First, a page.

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Old 03-08-2015, 10:15 AM
 
118 posts, read 140,755 times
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Quote:
Originally Posted by Escort Rider View Post
Interesting about your parents. It must have been an extremely expensive proposition to heat to 80 degrees in the northern PA mountains. Are you saying that your mother didn't want to move and your father acquiesced, or that is was really his free choice? Inertia can be strong in some folks.
I loved him dearly, but my father was a dictator. He chose what to do throughout their 60 year marriage, and my mother went along with it.

Where to begin talking about my Dad??? He was an interesting man. He chose to buy 20 acres of land in his 50s after leaving TWA because he could no longer handle the job he had in the hangers physically due to his disability. So instead, he cashed out a life insurance policy, bought 20 acres of undeveloped land in the rural suburbs outside Philadelphia, cleared the property himelf, and built a house. He still had 3 small children at this time; I was one of them. The only income at that point was his social security disability check. He had no formal education past the 6th grade, but he drew up the architectural plans for the house, and built it together with my mom. Yes - they BUILT the house together. Literally and physically. He was told he couldn't work, so he decided to build a house. Not something my mom wanted to do, but she was his wife and she did what he wanted. My mom and dad did mostly everything except for drywall and electrical. He took wood from pigpen structures that were on the property and planed them down to make our kitchen cabinets. He straightened out nails from the salvaged lumber to reuse. He made his own walking canes from trees that were on the property. He gardened several acres so we would have food to eat and also to sell for some extra cash. My mom did not want this lifestyle in particular, but it was what he wanted and she worked side by side with him because, to her, that is what a good wife does. She loved him. It was as simple as that. In the meantime I grew up in a house that was always under construction in some way. Two people do not build a house quickly - it takes time. We moved into the cinderblock basement before the upstairs levels were complete. Not something you could do today at all with certificate of occupancy regulations. There are photos of my younger sister and I playing in the construction site, using lumber propped up against concrete walls as slides.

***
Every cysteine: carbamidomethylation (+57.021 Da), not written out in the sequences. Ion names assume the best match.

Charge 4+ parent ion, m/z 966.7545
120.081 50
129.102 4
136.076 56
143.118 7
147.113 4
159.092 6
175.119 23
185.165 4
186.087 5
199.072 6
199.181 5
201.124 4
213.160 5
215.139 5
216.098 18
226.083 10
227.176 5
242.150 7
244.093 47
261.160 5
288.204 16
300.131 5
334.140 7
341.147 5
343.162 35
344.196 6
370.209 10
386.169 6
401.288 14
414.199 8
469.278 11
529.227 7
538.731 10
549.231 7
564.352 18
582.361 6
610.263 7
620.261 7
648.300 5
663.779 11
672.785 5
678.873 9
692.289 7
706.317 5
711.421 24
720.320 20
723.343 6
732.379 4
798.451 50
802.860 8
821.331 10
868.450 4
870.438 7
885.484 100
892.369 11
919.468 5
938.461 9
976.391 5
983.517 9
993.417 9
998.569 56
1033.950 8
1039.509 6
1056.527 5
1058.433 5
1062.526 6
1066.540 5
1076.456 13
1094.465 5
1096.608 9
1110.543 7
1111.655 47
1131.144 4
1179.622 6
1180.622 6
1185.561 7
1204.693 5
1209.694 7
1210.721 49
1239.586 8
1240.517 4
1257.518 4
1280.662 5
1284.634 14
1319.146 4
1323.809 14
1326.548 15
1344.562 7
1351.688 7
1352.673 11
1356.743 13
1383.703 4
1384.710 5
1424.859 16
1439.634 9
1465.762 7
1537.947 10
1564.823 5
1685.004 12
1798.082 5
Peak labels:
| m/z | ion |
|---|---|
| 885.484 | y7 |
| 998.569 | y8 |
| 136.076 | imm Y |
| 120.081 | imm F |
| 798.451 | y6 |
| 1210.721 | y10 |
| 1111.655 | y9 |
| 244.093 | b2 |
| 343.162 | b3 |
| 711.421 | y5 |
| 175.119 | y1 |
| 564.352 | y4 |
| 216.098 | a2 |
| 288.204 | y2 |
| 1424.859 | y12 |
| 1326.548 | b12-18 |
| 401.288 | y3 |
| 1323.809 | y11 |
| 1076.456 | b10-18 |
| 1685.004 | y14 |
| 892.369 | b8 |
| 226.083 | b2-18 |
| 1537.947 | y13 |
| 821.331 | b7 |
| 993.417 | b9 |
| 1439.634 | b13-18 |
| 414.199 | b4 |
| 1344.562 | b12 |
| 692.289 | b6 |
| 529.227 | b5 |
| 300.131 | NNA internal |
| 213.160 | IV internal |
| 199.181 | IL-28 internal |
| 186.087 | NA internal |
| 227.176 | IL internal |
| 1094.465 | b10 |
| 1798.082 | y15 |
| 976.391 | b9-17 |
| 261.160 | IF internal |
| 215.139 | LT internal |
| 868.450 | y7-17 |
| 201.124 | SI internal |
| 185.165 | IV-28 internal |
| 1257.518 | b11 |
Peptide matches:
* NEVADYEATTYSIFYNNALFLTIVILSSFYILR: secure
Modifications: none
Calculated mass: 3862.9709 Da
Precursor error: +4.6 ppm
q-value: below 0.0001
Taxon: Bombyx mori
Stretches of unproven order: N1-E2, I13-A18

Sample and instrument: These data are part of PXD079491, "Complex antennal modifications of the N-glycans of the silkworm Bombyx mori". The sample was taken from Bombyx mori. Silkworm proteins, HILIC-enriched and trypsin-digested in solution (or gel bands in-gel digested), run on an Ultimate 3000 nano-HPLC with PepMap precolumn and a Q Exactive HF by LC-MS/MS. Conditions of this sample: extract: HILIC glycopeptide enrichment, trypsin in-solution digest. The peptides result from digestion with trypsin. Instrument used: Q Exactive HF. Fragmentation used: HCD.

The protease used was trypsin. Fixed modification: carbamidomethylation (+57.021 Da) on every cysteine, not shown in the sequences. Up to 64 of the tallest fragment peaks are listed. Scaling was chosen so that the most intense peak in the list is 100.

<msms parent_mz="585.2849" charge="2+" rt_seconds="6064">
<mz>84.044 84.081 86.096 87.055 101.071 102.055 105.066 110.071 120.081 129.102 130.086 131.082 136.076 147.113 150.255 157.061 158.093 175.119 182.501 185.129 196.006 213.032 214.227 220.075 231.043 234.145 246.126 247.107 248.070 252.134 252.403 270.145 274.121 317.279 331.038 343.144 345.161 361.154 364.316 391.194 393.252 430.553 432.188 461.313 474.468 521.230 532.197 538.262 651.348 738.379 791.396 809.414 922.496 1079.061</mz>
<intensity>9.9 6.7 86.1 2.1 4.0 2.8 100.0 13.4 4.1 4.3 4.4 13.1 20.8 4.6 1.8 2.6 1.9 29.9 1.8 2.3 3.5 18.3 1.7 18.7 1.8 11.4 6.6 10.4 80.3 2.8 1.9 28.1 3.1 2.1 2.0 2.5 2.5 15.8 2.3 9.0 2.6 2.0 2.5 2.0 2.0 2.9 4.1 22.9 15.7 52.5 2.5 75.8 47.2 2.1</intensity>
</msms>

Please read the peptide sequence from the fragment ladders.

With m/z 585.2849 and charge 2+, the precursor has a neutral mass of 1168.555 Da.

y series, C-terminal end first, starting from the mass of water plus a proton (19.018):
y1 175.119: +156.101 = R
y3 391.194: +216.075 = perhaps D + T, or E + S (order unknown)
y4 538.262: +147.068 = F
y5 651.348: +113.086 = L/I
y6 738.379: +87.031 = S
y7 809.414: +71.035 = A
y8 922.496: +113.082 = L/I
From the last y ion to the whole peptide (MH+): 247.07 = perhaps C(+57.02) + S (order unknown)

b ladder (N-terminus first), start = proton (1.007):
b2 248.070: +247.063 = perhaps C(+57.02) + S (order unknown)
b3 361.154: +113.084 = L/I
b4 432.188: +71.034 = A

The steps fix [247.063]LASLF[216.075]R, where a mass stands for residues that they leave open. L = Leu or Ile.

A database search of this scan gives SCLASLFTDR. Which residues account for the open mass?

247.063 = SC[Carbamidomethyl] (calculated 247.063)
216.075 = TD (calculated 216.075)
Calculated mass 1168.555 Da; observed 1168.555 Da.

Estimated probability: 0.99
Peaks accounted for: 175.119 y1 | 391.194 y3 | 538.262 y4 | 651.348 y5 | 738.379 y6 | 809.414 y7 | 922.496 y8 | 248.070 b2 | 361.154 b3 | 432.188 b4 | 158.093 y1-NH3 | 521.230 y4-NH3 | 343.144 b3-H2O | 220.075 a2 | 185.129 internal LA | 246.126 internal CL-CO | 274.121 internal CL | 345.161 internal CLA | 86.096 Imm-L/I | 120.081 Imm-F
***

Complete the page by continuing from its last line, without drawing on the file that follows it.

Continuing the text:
Anyway, tons of stories that I could tell from that part of my life. My Mom and Dad always working on something - despite my Dad becoming more and more disabled. The man was too stubborn to slow down. He hauled himself up on the tractor best he could. He used a cane - always.

Fast forward to my latter teen years, and my Dad decided he wanted to build ANOTHER house. So they bought 50 acres, this time in upstate PA. That's where he wanted to go. And they started building that house. That proved to be way beyond his physical capabilities by this point, and he had to contract out most of the work to get it completed. Not an easy thing, since my Dad was very opinionated and wanted to tell the contractors how to do everything.

Long story short, yes, my Dad chose all those paths from the time he had to leave the work force due to disability. It astounds me to this day what he accomplished physically despite struggling with a progressive neuro-muscular disease. I honestly don't know how he did it. And my mother stayed by his side and supported his decisions - because she loved him despite all his obstinance and all his faults. He was a stubborn man who was convinced he was always right. He could be tyrannical. He was complex. He had some undiagnosed mental health issues. But absolutely, up until the last couple of years of his life when he had to go into a nursing home, he did not do anything he did not want to do. He made the choices. And my mother followed.

I was happy to see that my mother was able to make her own choices for her life once he passed away. She chose to sell the house with 50 acres and buy a house in town when she was almost 80 where she lived by herself for a number of years. On her own terms finally. And then she moved in with one of my sisters for the last several years of her life until she passed at 94.

My parents have both taught me a lot about making choices, each in their own distinct way. They have also taught me a lot about what it means to be strong, again each in their own way.

Ruth

Last edited by ruthinraleigh; 03-08-2015 at 10:33 AM..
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Old 03-08-2015, 10:44 AM
 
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Being physically able to build a house and clear land while collecting social security disability seems to have a disconnect.